I was recently privy to a conversation that I have participated in countless times in my twenty-plus years in education. It was a version of “The 8th grade teachers are stealing the 9th grade teachers’ books” discussion. You know that one, right? Of course, it does not reside exclusively in the domain of middle or high school. I have heard it across all levels of schooling conducted at all different tenors and pitches. It is often a difficult and deeply personal conversation.
Teachers work hard to craft compelling units of study and lesson plans that meet the needs of their students. How frustrating it can be to feel like the special text you have chosen to gift your students is no longer the surprise you intended it be. As teachers we often have so little time with our students that repeating a text can feel wasteful. I understand that — I really do.
But having worked across the K-12 spectrum, I also know that repetition of text is inevitable. We cannot stop students from reading a text because it is taught in 10th grade world lit. Similarly, I don’t really want to tell the second grade teacher to hide Owl Moon in her closet because it is a mentor text in third grade. Rather, I would like to consider designing a deliberate unit of study in reader’s workshop focused on re-reading a text.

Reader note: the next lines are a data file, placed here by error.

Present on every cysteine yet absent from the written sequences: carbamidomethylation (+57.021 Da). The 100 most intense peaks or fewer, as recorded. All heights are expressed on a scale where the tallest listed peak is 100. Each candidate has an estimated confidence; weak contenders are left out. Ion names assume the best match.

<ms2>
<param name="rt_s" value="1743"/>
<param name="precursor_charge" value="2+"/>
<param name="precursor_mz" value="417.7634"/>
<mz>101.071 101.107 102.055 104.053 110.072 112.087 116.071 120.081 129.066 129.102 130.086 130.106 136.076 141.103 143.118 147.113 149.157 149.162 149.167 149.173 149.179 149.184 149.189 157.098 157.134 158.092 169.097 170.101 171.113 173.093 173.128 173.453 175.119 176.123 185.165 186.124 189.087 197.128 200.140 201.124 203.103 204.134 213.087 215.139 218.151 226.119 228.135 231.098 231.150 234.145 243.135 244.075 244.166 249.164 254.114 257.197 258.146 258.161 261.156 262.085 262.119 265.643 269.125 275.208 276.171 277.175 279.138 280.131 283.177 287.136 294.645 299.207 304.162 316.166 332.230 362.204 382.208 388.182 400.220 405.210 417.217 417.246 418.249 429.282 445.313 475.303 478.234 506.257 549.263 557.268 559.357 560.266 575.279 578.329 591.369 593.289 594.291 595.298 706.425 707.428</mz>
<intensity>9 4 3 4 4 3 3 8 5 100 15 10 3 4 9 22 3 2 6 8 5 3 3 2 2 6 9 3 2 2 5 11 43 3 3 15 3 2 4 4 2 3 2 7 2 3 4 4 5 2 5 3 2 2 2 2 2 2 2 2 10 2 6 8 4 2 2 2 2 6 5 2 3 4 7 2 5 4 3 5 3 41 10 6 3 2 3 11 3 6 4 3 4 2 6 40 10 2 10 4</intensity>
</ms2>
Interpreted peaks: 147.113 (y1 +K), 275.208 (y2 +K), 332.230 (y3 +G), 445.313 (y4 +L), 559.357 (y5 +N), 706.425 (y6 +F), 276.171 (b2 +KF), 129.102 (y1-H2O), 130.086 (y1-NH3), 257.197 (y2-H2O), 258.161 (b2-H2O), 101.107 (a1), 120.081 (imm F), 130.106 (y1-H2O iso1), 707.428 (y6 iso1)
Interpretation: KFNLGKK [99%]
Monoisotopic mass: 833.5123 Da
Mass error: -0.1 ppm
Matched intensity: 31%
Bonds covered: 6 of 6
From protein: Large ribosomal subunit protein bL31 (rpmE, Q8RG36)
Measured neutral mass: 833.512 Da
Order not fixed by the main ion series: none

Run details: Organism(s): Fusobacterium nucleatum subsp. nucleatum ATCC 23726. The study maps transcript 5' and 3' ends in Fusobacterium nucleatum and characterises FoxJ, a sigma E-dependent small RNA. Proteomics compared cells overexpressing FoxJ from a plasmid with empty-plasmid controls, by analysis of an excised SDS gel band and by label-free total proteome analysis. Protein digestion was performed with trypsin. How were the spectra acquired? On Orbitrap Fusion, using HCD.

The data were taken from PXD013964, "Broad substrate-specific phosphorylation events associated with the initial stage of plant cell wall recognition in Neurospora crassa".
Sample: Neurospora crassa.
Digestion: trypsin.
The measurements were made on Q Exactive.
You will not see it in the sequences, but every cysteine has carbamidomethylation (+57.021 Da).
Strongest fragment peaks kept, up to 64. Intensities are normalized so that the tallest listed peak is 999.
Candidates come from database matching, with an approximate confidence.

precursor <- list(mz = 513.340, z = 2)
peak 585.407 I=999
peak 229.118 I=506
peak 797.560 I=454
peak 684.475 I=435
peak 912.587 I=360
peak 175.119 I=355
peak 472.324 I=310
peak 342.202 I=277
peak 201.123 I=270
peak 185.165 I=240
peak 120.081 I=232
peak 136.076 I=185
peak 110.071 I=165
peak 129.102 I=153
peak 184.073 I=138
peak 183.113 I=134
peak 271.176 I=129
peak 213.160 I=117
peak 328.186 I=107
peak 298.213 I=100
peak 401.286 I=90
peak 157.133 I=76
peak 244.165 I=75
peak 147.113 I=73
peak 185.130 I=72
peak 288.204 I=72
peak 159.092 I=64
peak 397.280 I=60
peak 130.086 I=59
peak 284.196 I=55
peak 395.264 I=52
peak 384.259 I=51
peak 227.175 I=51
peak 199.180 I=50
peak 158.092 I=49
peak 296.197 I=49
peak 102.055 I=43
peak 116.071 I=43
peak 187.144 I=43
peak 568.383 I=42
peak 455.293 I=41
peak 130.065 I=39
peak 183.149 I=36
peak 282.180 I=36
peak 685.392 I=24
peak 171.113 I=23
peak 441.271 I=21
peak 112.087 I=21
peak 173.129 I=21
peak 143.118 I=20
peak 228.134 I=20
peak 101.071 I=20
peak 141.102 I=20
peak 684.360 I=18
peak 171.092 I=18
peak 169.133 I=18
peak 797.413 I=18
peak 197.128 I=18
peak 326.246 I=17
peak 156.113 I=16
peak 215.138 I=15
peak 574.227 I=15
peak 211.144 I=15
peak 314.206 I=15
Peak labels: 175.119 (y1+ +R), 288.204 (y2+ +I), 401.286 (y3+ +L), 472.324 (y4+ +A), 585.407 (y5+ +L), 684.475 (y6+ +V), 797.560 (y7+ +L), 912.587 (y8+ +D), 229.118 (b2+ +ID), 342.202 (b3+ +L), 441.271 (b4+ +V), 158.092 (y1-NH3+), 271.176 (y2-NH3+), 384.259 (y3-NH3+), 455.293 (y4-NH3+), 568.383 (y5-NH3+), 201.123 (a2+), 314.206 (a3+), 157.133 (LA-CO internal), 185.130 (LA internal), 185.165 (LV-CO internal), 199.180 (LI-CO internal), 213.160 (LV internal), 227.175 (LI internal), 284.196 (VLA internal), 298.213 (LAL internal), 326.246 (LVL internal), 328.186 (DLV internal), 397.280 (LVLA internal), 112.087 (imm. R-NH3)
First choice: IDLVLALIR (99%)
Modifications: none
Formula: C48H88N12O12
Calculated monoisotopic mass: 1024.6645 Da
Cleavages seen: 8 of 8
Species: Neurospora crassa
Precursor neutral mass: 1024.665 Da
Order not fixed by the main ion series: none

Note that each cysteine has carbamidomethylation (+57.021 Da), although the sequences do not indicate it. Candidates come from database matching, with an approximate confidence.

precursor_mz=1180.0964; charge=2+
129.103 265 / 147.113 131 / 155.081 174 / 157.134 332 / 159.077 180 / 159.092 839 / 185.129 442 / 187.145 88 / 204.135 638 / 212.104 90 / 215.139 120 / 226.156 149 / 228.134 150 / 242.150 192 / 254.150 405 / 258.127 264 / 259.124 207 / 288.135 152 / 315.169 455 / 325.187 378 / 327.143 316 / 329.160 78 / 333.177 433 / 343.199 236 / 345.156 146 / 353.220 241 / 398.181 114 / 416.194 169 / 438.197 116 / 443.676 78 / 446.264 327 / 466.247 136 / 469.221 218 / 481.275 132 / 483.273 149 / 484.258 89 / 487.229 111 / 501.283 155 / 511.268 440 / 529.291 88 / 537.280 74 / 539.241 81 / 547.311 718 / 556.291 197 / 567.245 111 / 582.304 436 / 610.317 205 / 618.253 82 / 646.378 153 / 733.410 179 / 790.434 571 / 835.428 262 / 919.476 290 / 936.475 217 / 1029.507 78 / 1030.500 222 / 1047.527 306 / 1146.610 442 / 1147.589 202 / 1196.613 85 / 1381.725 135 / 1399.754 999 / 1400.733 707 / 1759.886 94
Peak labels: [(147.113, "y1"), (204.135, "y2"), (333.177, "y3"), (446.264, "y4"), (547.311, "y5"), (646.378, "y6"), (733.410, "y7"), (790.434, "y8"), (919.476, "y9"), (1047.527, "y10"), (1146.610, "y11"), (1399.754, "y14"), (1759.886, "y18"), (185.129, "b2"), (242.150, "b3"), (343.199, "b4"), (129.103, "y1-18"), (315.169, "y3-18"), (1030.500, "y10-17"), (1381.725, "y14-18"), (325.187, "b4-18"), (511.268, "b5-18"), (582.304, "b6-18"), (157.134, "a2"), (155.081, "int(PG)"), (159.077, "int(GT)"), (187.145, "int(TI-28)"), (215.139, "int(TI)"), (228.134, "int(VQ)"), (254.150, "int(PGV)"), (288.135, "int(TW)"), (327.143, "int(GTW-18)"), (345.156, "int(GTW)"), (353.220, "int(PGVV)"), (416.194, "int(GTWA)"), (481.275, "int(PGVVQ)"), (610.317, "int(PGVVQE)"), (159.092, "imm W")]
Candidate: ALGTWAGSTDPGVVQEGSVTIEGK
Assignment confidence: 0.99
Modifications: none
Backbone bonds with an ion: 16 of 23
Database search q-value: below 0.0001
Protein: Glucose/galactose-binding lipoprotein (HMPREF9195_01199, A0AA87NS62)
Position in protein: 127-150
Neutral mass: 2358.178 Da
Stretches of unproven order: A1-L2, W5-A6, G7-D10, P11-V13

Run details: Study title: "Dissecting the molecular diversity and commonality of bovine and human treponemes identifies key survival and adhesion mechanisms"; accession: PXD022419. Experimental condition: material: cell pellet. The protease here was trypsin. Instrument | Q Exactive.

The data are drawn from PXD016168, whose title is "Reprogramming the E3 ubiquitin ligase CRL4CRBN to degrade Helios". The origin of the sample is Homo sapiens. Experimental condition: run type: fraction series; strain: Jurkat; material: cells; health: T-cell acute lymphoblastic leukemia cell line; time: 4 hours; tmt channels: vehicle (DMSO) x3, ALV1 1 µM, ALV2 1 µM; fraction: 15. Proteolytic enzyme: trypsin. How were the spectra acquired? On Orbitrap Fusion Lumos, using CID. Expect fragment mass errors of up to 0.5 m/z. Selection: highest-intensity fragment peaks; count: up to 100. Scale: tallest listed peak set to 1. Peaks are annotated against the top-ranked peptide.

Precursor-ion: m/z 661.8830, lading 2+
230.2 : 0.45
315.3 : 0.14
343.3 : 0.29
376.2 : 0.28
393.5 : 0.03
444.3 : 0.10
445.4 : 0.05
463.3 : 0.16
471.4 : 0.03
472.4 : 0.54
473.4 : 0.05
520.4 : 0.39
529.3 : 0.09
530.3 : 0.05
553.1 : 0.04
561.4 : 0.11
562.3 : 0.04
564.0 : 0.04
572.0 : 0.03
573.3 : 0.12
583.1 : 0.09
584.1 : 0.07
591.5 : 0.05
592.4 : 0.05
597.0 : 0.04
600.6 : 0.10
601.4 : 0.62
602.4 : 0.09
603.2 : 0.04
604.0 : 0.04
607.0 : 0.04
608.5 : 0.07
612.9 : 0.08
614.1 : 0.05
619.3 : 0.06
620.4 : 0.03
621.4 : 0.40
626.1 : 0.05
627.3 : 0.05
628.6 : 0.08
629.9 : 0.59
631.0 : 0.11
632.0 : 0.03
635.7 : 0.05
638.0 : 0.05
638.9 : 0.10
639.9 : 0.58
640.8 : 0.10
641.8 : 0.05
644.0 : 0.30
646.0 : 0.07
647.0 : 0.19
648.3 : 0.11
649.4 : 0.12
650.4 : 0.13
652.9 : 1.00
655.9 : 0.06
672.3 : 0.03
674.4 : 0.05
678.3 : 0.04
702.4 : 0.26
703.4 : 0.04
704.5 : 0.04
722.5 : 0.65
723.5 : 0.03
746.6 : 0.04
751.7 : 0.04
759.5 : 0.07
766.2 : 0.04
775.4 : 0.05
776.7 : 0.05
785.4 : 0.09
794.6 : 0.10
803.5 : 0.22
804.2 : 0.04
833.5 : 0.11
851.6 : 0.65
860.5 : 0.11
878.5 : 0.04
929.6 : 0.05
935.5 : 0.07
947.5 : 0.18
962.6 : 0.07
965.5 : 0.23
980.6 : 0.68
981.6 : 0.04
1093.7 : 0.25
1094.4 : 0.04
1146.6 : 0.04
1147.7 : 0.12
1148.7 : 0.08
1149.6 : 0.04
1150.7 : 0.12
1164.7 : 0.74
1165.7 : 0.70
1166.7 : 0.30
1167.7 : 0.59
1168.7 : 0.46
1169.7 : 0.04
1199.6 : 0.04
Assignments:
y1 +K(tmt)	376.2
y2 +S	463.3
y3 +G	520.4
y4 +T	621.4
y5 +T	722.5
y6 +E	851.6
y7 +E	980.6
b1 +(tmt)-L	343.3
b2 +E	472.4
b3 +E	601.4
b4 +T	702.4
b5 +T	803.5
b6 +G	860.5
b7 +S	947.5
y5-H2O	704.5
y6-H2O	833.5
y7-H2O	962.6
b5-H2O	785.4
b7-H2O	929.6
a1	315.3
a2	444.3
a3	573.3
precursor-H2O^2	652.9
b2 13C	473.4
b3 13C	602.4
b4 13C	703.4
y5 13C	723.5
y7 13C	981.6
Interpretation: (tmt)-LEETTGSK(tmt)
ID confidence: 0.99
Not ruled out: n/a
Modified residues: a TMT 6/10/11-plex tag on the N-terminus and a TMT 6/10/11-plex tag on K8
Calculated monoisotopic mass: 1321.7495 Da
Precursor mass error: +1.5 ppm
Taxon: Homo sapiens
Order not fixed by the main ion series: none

The first assignment we had as students in Lolly’s YA Lit module several years ago was to revisit and reflect on a text we had not read since adolescence. I wrote my paper on a Nancy Drew mystery story (The Secret of the Wooden Lady, #27). With the demands of middle school English, I mournfully left this series behind as an early adolescent.
Reading it as an adult, I chuckled at the frenetic pace with which Nancy solves her mysteries and the number of times in each episode she narrowly manages to escape disaster. So while I acknowledged that the writing style might not meet my adult expectations, I also saw elements of this text I could never have recognized as a ten or twelve year old. Nancy Drew was a competent and smart young woman who often managed to outwit and outperform grown men. No wonder Nancy Drew books are still in circulation some seventy years after they were first published.
I learned so much from that assignment. I learned about myself as a more mature, critical reader. And I came to understand something about the resonance of theme — what it might mean as a young reader and what it means as an adult. I think our students might benefit enormously from being asked to re-read a text and reflect on that dual reading experience.
I envision a unit of study wherein students select a book from their reading past and re-read it with a critical eye on how the second read differs. Perhaps the teacher might offer mini-lessons guiding students to attend explicitly to craft or theme. Or, students might be encouraged to write and discuss how returning to a text as a more experienced reader affects the reading process. Rather than guard against the fear of spoiling the story, I would urge us to celebrate the resonance of a great book.
Have you ever incorporated deliberate repetition into your reading work with kids? If so, I would love to know about it.
Welcome back to school and happy re-reading!